HHMI Investigator Huda Zoghbi is one of seven scientists honored with prestigious awards from Canada's Gairdner Foundation.
The Gairdner Foundation announced today that Howard Hughes Medical Institute (HHMI) investigator Huda Y. Zoghbi of Baylor College of Medicine is a recipient of the prestigious 2017 Canada Gairdner International Award in recognition of her contributions to medical science.
The awards, which are presented annually, recognize scientists responsible for some of the world’s most significant medical discoveries.
Zoghbi, who became an HHMI investigator in 1996, was honored for the discovery of the genetic basis of Rett syndrome and its implications for autism spectrum disorders.
Zoghbi and her collaborators have unraveled the genetic underpinnings of a number of devastating neurological disorders, including Rett syndrome and spinocerebellar ataxia type 1 (SCA1). Their discoveries have provided new ways of thinking about more common neurological disorders, including autism, intellectual disability, and Parkinson’s disease, and could lead to better treatments.
Zoghbi was enrolled in medical school at American University in Beirut when war erupted in Lebanon in 1975. When she went home after her first year, fully intending to return to school in the fall, she learned that her younger brother had been hit by shrapnel. He wasn’t badly injured, but Zoghbi’s parents decided to send her and her brothers to stay with relatives in the United States for the summer. The war escalated and Zoghbi could not return home, so she transferred to Meharry Medical College in Nashville, Tennessee.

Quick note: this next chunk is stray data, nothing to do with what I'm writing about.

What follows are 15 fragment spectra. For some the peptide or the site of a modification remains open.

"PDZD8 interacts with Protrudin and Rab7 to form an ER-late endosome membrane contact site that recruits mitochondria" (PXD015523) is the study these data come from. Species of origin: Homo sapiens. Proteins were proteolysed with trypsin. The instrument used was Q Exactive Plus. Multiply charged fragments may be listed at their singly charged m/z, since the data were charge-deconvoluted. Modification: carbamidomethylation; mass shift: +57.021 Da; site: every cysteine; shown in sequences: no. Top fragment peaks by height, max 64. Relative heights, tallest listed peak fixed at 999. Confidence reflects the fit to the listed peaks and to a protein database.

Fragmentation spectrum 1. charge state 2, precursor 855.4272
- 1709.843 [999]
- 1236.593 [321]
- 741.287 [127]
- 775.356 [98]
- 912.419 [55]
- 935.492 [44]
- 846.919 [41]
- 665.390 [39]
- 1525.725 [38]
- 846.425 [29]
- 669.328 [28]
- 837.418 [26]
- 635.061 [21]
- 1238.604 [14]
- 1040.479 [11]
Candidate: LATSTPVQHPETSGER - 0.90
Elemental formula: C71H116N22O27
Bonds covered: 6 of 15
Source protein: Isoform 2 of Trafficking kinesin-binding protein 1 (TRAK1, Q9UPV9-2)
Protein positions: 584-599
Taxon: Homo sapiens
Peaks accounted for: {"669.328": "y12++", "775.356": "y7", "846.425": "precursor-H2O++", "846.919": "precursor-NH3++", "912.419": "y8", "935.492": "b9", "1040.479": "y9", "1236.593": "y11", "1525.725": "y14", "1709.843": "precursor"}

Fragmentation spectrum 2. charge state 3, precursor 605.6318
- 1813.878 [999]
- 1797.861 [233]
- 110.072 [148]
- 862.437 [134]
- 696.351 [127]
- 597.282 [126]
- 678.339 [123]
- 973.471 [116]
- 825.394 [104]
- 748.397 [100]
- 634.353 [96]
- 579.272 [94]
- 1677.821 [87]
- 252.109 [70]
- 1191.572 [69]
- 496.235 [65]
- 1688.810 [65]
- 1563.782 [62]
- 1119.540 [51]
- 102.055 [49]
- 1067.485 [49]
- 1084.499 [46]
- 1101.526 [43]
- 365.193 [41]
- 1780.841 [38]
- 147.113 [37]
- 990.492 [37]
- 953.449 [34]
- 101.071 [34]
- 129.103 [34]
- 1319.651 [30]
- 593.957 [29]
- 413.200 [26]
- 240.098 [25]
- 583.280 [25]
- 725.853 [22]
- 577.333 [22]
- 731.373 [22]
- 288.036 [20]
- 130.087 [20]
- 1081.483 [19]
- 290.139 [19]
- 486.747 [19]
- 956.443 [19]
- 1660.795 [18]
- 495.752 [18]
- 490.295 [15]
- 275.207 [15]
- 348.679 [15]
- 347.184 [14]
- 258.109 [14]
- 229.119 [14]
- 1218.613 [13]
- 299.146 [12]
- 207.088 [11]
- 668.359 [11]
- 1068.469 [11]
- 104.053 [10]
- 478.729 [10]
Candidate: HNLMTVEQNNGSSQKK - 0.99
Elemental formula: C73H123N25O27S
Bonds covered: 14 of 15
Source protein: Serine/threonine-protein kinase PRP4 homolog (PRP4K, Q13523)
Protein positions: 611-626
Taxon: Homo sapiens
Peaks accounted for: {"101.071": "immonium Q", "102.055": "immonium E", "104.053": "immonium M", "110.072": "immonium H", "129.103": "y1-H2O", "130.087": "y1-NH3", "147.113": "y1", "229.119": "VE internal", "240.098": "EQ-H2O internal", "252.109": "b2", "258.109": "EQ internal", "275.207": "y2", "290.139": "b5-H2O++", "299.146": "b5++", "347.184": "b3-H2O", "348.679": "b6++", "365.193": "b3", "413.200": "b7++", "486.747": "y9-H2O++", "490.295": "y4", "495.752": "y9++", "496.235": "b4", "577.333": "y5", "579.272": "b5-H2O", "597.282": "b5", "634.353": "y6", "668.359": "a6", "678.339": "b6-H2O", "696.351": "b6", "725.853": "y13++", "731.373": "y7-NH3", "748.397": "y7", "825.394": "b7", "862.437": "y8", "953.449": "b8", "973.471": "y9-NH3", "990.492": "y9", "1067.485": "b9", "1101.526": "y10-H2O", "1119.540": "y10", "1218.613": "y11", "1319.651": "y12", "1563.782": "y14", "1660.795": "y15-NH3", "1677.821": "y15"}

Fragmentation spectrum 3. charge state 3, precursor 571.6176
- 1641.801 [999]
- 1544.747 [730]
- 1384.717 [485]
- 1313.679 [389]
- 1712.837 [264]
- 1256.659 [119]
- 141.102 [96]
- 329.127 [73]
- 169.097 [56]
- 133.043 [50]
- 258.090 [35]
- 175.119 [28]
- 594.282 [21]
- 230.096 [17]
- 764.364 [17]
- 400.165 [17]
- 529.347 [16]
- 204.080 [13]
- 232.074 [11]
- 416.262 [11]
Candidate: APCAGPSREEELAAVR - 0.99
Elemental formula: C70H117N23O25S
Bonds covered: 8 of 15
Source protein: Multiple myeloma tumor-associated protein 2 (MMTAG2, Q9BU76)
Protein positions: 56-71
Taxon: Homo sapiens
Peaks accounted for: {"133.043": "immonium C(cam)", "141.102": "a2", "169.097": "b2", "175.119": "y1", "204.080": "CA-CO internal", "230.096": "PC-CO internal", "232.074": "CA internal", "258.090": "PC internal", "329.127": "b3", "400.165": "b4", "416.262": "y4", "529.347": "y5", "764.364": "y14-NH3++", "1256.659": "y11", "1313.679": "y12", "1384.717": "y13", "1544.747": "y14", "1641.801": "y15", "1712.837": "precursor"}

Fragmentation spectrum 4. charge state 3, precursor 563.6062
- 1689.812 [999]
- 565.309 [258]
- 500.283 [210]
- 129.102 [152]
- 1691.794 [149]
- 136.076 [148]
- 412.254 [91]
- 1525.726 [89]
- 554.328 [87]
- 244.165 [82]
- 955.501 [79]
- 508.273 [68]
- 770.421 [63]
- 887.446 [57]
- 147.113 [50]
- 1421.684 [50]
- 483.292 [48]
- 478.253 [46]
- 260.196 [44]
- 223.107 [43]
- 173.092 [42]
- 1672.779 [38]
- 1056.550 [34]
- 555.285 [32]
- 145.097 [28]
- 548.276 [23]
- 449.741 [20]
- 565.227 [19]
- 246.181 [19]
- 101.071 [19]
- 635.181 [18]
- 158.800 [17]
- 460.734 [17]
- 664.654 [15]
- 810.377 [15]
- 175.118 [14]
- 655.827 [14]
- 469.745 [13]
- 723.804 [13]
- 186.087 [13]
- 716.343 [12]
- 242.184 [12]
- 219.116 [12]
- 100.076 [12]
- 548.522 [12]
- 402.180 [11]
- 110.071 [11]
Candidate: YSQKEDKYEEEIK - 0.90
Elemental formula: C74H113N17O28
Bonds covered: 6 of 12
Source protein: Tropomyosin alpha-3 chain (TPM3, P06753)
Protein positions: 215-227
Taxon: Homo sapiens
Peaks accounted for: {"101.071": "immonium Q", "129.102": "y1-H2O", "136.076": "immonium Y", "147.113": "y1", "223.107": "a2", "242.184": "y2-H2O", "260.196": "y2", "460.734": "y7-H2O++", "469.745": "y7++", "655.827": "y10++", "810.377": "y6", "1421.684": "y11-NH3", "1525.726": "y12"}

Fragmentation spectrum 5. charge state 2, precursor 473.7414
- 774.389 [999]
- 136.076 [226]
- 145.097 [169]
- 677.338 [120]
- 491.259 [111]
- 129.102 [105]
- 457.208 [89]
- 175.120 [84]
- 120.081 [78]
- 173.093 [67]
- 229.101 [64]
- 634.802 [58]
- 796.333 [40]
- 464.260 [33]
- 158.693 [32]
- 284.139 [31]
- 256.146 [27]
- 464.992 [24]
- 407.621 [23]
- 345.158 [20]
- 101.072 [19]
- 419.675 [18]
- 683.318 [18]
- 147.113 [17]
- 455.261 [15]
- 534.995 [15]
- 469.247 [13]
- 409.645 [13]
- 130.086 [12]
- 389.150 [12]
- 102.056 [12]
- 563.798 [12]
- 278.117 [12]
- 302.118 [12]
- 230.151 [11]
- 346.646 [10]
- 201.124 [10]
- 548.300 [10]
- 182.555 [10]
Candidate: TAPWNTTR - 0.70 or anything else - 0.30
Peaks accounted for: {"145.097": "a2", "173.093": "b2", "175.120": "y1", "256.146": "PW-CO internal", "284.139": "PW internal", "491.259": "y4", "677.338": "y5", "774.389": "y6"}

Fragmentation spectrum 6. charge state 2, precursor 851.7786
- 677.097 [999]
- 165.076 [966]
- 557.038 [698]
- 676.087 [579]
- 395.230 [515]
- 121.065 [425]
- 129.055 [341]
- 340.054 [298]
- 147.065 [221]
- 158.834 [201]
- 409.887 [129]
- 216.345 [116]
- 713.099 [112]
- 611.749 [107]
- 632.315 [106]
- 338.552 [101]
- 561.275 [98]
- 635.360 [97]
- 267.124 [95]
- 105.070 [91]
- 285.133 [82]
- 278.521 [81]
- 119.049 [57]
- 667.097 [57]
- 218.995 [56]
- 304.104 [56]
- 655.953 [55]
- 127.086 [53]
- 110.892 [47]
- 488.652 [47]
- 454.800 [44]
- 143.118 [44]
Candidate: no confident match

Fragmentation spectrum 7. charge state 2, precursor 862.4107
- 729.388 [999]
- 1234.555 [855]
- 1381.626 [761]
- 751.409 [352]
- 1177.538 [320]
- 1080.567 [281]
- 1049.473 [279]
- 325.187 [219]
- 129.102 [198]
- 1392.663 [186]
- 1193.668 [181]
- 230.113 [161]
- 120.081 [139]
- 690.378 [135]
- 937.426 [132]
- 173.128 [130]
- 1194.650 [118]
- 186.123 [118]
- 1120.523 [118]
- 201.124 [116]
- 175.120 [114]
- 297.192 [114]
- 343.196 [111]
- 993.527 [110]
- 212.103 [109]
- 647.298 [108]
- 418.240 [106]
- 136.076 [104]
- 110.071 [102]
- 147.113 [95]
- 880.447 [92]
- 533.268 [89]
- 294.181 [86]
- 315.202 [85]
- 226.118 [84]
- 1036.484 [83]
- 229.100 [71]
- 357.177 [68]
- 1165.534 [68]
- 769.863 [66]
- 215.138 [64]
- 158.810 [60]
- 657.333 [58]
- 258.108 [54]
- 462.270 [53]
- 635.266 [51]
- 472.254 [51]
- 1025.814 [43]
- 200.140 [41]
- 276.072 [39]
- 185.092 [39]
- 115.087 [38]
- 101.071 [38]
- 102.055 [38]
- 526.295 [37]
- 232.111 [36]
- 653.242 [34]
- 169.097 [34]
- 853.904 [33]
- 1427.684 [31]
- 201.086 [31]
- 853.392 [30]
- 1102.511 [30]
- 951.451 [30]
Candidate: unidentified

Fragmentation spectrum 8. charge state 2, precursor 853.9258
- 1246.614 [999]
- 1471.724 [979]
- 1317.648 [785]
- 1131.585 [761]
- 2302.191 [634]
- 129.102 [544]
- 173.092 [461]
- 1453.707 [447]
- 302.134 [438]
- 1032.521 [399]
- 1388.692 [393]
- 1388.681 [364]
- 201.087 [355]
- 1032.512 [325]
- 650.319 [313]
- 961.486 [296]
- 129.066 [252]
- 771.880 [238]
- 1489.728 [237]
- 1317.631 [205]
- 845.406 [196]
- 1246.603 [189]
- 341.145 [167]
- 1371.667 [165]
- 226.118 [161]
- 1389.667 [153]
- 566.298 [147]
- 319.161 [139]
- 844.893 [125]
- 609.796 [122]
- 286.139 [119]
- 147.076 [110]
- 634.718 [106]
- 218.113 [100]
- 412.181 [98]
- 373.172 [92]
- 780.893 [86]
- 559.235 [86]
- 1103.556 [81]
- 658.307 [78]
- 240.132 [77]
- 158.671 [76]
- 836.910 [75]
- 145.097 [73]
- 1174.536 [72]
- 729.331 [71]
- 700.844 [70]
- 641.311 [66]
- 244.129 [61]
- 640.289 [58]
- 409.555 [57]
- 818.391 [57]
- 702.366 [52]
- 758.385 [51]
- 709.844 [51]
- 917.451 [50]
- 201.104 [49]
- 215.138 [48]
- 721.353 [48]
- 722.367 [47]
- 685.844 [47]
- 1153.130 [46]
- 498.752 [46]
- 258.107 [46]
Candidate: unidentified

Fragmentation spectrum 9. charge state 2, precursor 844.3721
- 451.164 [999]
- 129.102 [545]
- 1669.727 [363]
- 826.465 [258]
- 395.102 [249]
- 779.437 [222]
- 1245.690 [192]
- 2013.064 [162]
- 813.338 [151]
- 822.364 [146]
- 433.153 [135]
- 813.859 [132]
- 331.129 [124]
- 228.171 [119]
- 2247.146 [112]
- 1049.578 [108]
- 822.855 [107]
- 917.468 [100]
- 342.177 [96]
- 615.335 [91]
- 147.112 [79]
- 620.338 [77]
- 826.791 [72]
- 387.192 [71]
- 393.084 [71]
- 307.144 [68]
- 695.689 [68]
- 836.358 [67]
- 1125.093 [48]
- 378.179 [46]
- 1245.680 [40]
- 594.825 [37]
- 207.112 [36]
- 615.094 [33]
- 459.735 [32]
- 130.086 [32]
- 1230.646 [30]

As she was nearing the end of her training as a pediatric neurologist, Zoghbi met a young patient who changed her life. The girl had developed normally until she was 18 months old, but by age five she was experiencing seizures and balance problems, was constantly wringing her hands, and could not communicate. Unable to offer the girl’s parents any answers, Zoghbi set out to find some. She studied molecular genetics and dedicated her career to research.
Sixteen years later, Zoghbi’s team at Baylor College of Medicine identified a gene, MECP2, that, when mutated, causes Rett syndrome, the enigmatic disease Zoghbi first encountered in the young patient. She later found that mutations in MECP2 can cause neurological problems beyond those typical of Rett syndrome, and showed that the protein encoded by the gene is critical for mature neurons to function in the brain.
Zoghbi’s lab studies neurodevelopment and neurodegeneration from several different angles. Many neurodegenerative diseases – including Parkinson’s, Alzheimer’s, and Huntington’s – are caused by the buildup of toxic proteins in the brain. Zoghbi’s lab showed that the rare disease spinocerebellar ataxia (SCA1) is caused by the toxic protein ataxin-1. That research has had broad implications for the understanding of this class of diseases as well as for neurobiology. Zoghbi’s research on Rett syndrome and SCA1 garnered a 2017 Breakthrough Prize in Life Sciences.
The Gairdner laureates will travel to Canada in October to receive the awards. Each year seven Canada Gairdner Awards are presented to honor the world’s most significant biomedical and global health researchers. The Canada Gairdner International Award is given to five individuals for outstanding international biomedical research, while the Canada Gairdner Wightman Award is given to an individual leader in Canadian medicine. The John Dirks Canada Gairdner Global Health Award recognizes a contribution to health in the developing world.